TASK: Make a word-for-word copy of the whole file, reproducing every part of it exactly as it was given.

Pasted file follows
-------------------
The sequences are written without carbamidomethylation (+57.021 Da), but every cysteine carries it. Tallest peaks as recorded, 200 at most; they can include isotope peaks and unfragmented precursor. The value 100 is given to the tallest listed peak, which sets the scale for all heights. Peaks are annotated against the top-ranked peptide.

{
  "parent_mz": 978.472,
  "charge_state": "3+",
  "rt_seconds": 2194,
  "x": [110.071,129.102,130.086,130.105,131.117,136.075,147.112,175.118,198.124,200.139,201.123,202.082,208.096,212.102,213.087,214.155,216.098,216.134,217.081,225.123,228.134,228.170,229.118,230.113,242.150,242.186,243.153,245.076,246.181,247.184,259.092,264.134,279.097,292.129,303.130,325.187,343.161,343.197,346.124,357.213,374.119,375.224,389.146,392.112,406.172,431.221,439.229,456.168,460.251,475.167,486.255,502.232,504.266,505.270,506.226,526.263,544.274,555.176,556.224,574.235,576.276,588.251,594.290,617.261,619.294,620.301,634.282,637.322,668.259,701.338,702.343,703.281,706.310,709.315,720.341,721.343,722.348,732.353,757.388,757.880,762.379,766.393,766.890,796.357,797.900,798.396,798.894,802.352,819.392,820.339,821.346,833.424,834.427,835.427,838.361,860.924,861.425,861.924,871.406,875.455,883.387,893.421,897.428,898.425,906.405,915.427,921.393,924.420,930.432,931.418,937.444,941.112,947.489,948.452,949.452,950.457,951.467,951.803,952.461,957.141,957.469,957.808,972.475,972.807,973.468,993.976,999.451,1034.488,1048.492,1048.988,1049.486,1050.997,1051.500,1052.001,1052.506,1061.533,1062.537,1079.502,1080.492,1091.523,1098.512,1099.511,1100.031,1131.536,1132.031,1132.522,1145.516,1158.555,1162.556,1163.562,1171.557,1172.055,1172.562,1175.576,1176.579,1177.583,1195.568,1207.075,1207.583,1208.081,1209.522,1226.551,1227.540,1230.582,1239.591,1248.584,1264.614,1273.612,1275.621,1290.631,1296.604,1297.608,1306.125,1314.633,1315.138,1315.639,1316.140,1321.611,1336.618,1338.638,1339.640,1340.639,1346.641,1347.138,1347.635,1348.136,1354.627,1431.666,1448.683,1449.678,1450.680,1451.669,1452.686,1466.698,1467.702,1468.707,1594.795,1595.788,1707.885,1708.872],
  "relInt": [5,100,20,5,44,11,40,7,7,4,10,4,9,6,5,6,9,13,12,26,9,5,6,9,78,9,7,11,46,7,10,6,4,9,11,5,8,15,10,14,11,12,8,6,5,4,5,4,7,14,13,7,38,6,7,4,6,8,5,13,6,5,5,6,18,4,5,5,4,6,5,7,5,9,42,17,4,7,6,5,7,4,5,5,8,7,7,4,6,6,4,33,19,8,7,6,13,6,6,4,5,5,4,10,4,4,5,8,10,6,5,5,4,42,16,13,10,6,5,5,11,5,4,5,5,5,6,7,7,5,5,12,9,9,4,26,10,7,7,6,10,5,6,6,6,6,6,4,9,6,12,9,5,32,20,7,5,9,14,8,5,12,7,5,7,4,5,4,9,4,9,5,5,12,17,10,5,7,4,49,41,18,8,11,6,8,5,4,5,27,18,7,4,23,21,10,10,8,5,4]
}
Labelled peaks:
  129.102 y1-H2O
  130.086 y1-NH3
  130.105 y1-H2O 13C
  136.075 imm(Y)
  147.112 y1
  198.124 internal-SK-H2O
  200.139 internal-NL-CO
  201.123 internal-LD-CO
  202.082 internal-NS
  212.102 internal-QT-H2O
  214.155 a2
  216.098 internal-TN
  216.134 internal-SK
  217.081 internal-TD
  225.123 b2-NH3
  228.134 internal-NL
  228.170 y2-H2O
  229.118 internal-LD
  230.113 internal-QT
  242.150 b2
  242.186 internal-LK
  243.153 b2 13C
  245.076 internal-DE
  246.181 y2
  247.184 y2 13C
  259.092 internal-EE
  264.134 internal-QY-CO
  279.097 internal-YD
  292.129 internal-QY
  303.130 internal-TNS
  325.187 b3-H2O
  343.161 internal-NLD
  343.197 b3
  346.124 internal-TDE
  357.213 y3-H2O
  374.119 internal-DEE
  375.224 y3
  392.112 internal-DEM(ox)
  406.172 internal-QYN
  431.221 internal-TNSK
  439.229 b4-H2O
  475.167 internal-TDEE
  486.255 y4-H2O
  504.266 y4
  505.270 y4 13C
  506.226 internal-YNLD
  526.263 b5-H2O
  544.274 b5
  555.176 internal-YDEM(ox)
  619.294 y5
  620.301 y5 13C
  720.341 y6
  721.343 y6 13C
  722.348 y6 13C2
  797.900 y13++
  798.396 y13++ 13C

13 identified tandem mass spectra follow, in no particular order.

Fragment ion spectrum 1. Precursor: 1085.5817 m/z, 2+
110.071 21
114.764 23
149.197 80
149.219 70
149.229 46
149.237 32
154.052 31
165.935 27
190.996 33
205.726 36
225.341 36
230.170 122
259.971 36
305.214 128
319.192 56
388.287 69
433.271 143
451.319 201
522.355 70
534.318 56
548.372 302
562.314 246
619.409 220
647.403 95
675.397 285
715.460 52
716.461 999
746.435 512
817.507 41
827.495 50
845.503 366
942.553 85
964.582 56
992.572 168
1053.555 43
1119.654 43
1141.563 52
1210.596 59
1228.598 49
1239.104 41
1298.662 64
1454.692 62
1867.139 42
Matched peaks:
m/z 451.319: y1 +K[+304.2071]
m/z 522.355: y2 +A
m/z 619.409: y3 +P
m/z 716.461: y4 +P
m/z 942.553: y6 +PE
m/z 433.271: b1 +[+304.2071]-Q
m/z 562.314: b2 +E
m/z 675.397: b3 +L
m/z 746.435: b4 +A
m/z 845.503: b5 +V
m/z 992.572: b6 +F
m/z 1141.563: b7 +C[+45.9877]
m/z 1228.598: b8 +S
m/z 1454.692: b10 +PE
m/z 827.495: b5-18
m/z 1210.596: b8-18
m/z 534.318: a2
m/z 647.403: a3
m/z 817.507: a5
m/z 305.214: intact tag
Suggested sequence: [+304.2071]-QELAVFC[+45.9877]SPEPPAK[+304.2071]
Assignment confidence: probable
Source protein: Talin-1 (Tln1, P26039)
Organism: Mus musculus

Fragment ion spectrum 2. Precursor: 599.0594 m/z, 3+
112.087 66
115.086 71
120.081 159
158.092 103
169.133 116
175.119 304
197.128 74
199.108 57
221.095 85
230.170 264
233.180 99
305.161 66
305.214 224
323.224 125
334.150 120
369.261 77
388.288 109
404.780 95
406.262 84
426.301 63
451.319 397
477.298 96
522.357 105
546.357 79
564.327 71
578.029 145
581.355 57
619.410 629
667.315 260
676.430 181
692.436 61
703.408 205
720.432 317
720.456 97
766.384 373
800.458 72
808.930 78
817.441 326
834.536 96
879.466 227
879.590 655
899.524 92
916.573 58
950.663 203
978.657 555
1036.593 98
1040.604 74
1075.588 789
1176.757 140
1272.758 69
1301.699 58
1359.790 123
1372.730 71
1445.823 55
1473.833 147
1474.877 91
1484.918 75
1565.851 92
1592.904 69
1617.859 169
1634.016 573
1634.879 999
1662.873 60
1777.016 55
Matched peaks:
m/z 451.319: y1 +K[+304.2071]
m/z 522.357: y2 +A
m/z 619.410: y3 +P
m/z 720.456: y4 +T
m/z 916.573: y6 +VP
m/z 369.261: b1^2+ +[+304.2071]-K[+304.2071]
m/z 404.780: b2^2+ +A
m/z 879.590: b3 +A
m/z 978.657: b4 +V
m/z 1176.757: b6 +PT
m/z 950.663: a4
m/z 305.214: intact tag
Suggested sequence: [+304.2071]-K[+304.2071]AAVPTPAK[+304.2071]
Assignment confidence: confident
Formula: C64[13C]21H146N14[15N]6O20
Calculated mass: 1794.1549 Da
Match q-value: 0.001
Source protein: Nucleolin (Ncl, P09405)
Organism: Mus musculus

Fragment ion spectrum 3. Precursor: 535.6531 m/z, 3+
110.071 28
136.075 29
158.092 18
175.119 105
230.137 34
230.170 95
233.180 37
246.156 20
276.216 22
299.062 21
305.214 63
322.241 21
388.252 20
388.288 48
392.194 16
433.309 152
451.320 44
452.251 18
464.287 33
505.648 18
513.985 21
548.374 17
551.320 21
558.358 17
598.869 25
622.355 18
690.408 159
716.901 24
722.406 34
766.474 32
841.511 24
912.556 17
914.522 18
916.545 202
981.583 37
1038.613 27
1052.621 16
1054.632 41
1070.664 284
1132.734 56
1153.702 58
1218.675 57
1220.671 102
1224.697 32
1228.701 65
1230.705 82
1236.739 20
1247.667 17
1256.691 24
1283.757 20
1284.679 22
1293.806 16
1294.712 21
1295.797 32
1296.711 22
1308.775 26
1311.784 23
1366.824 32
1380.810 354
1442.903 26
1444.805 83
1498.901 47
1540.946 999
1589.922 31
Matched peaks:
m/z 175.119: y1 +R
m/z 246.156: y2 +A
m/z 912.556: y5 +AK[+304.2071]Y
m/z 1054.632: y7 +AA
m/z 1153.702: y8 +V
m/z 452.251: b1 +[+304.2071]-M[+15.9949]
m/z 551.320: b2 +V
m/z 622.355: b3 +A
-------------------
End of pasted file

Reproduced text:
The sequences are written without carbamidomethylation (+57.021 Da), but every cysteine carries it. Tallest peaks as recorded, 200 at most; they can include isotope peaks and unfragmented precursor. The value 100 is given to the tallest listed peak, which sets the scale for all heights. Peaks are annotated against the top-ranked peptide.

{
  "parent_mz": 978.472,
  "charge_state": "3+",
  "rt_seconds": 2194,
  "x": [110.071,129.102,130.086,130.105,131.117,136.075,147.112,175.118,198.124,200.139,201.123,202.082,208.096,212.102,213.087,214.155,216.098,216.134,217.081,225.123,228.134,228.170,229.118,230.113,242.150,242.186,243.153,245.076,246.181,247.184,259.092,264.134,279.097,292.129,303.130,325.187,343.161,343.197,346.124,357.213,374.119,375.224,389.146,392.112,406.172,431.221,439.229,456.168,460.251,475.167,486.255,502.232,504.266,505.270,506.226,526.263,544.274,555.176,556.224,574.235,576.276,588.251,594.290,617.261,619.294,620.301,634.282,637.322,668.259,701.338,702.343,703.281,706.310,709.315,720.341,721.343,722.348,732.353,757.388,757.880,762.379,766.393,766.890,796.357,797.900,798.396,798.894,802.352,819.392,820.339,821.346,833.424,834.427,835.427,838.361,860.924,861.425,861.924,871.406,875.455,883.387,893.421,897.428,898.425,906.405,915.427,921.393,924.420,930.432,931.418,937.444,941.112,947.489,948.452,949.452,950.457,951.467,951.803,952.461,957.141,957.469,957.808,972.475,972.807,973.468,993.976,999.451,1034.488,1048.492,1048.988,1049.486,1050.997,1051.500,1052.001,1052.506,1061.533,1062.537,1079.502,1080.492,1091.523,1098.512,1099.511,1100.031,1131.536,1132.031,1132.522,1145.516,1158.555,1162.556,1163.562,1171.557,1172.055,1172.562,1175.576,1176.579,1177.583,1195.568,1207.075,1207.583,1208.081,1209.522,1226.551,1227.540,1230.582,1239.591,1248.584,1264.614,1273.612,1275.621,1290.631,1296.604,1297.608,1306.125,1314.633,1315.138,1315.639,1316.140,1321.611,1336.618,1338.638,1339.640,1340.639,1346.641,1347.138,1347.635,1348.136,1354.627,1431.666,1448.683,1449.678,1450.680,1451.669,1452.686,1466.698,1467.702,1468.707,1594.795,1595.788,1707.885,1708.872],
  "relInt": [5,100,20,5,44,11,40,7,7,4,10,4,9,6,5,6,9,13,12,26,9,5,6,9,78,9,7,11,46,7,10,6,4,9,11,5,8,15,10,14,11,12,8,6,5,4,5,4,7,14,13,7,38,6,7,4,6,8,5,13,6,5,5,6,18,4,5,5,4,6,5,7,5,9,42,17,4,7,6,5,7,4,5,5,8,7,7,4,6,6,4,33,19,8,7,6,13,6,6,4,5,5,4,10,4,4,5,8,10,6,5,5,4,42,16,13,10,6,5,5,11,5,4,5,5,5,6,7,7,5,5,12,9,9,4,26,10,7,7,6,10,5,6,6,6,6,6,4,9,6,12,9,5,32,20,7,5,9,14,8,5,12,7,5,7,4,5,4,9,4,9,5,5,12,17,10,5,7,4,49,41,18,8,11,6,8,5,4,5,27,18,7,4,23,21,10,10,8,5,4]
}
Labelled peaks:
  129.102 y1-H2O
  130.086 y1-NH3
  130.105 y1-H2O 13C
  136.075 imm(Y)
  147.112 y1
  198.124 internal-SK-H2O
  200.139 internal-NL-CO
  201.123 internal-LD-CO
  202.082 internal-NS
  212.102 internal-QT-H2O
  214.155 a2
  216.098 internal-TN
  216.134 internal-SK
  217.081 internal-TD
  225.123 b2-NH3
  228.134 internal-NL
  228.170 y2-H2O
  229.118 internal-LD
  230.113 internal-QT
  242.150 b2
  242.186 internal-LK
  243.153 b2 13C
  245.076 internal-DE
  246.181 y2
  247.184 y2 13C
  259.092 internal-EE
  264.134 internal-QY-CO
  279.097 internal-YD
  292.129 internal-QY
  303.130 internal-TNS
  325.187 b3-H2O
  343.161 internal-NLD
  343.197 b3
  346.124 internal-TDE
  357.213 y3-H2O
  374.119 internal-DEE
  375.224 y3
  392.112 internal-DEM(ox)
  406.172 internal-QYN
  431.221 internal-TNSK
  439.229 b4-H2O
  475.167 internal-TDEE
  486.255 y4-H2O
  504.266 y4
  505.270 y4 13C
  506.226 internal-YNLD
  526.263 b5-H2O
  544.274 b5
  555.176 internal-YDEM(ox)
  619.294 y5
  620.301 y5 13C
  720.341 y6
  721.343 y6 13C
  722.348 y6 13C2
  797.900 y13++
  798.396 y13++ 13C

13 identified tandem mass spectra follow, in no particular order.

Fragment ion spectrum 1. Precursor: 1085.5817 m/z, 2+
110.071 21
114.764 23
149.197 80
149.219 70
149.229 46
149.237 32
154.052 31
165.935 27
190.996 33
205.726 36
225.341 36
230.170 122
259.971 36
305.214 128
319.192 56
388.287 69
433.271 143
451.319 201
522.355 70
534.318 56
548.372 302
562.314 246
619.409 220
647.403 95
675.397 285
715.460 52
716.461 999
746.435 512
817.507 41
827.495 50
845.503 366
942.553 85
964.582 56
992.572 168
1053.555 43
1119.654 43
1141.563 52
1210.596 59
1228.598 49
1239.104 41
1298.662 64
1454.692 62
1867.139 42
Matched peaks:
m/z 451.319: y1 +K[+304.2071]
m/z 522.355: y2 +A
m/z 619.409: y3 +P
m/z 716.461: y4 +P
m/z 942.553: y6 +PE
m/z 433.271: b1 +[+304.2071]-Q
m/z 562.314: b2 +E
m/z 675.397: b3 +L
m/z 746.435: b4 +A
m/z 845.503: b5 +V
m/z 992.572: b6 +F
m/z 1141.563: b7 +C[+45.9877]
m/z 1228.598: b8 +S
m/z 1454.692: b10 +PE
m/z 827.495: b5-18
m/z 1210.596: b8-18
m/z 534.318: a2
m/z 647.403: a3
m/z 817.507: a5
m/z 305.214: intact tag
Suggested sequence: [+304.2071]-QELAVFC[+45.9877]SPEPPAK[+304.2071]
Assignment confidence: probable
Source protein: Talin-1 (Tln1, P26039)
Organism: Mus musculus

Fragment ion spectrum 2. Precursor: 599.0594 m/z, 3+
112.087 66
115.086 71
120.081 159
158.092 103
169.133 116
175.119 304
197.128 74
199.108 57
221.095 85
230.170 264
233.180 99
305.161 66
305.214 224
323.224 125
334.150 120
369.261 77
388.288 109
404.780 95
406.262 84
426.301 63
451.319 397
477.298 96
522.357 105
546.357 79
564.327 71
578.029 145
581.355 57
619.410 629
667.315 260
676.430 181
692.436 61
703.408 205
720.432 317
720.456 97
766.384 373
800.458 72
808.930 78
817.441 326
834.536 96
879.466 227
879.590 655
899.524 92
916.573 58
950.663 203
978.657 555
1036.593 98
1040.604 74
1075.588 789
1176.757 140
1272.758 69
1301.699 58
1359.790 123
1372.730 71
1445.823 55
1473.833 147
1474.877 91
1484.918 75
1565.851 92
1592.904 69
1617.859 169
1634.016 573
1634.879 999
1662.873 60
1777.016 55
Matched peaks:
m/z 451.319: y1 +K[+304.2071]
m/z 522.357: y2 +A
m/z 619.410: y3 +P
m/z 720.456: y4 +T
m/z 916.573: y6 +VP
m/z 369.261: b1^2+ +[+304.2071]-K[+304.2071]
m/z 404.780: b2^2+ +A
m/z 879.590: b3 +A
m/z 978.657: b4 +V
m/z 1176.757: b6 +PT
m/z 950.663: a4
m/z 305.214: intact tag
Suggested sequence: [+304.2071]-K[+304.2071]AAVPTPAK[+304.2071]
Assignment confidence: confident
Formula: C64[13C]21H146N14[15N]6O20
Calculated mass: 1794.1549 Da
Match q-value: 0.001
Source protein: Nucleolin (Ncl, P09405)
Organism: Mus musculus

Fragment ion spectrum 3. Precursor: 535.6531 m/z, 3+
110.071 28
136.075 29
158.092 18
175.119 105
230.137 34
230.170 95
233.180 37
246.156 20
276.216 22
299.062 21
305.214 63
322.241 21
388.252 20
388.288 48
392.194 16
433.309 152
451.320 44
452.251 18
464.287 33
505.648 18
513.985 21
548.374 17
551.320 21
558.358 17
598.869 25
622.355 18
690.408 159
716.901 24
722.406 34
766.474 32
841.511 24
912.556 17
914.522 18
916.545 202
981.583 37
1038.613 27
1052.621 16
1054.632 41
1070.664 284
1132.734 56
1153.702 58
1218.675 57
1220.671 102
1224.697 32
1228.701 65
1230.705 82
1236.739 20
1247.667 17
1256.691 24
1283.757 20
1284.679 22
1293.806 16
1294.712 21
1295.797 32
1296.711 22
1308.775 26
1311.784 23
1366.824 32
1380.810 354
1442.903 26
1444.805 83
1498.901 47
1540.946 999
1589.922 31
Matched peaks:
m/z 175.119: y1 +R
m/z 246.156: y2 +A
m/z 912.556: y5 +AK[+304.2071]Y
m/z 1054.632: y7 +AA
m/z 1153.702: y8 +V
m/z 452.251: b1 +[+304.2071]-M[+15.9949]
m/z 551.320: b2 +V
m/z 622.355: b3 +A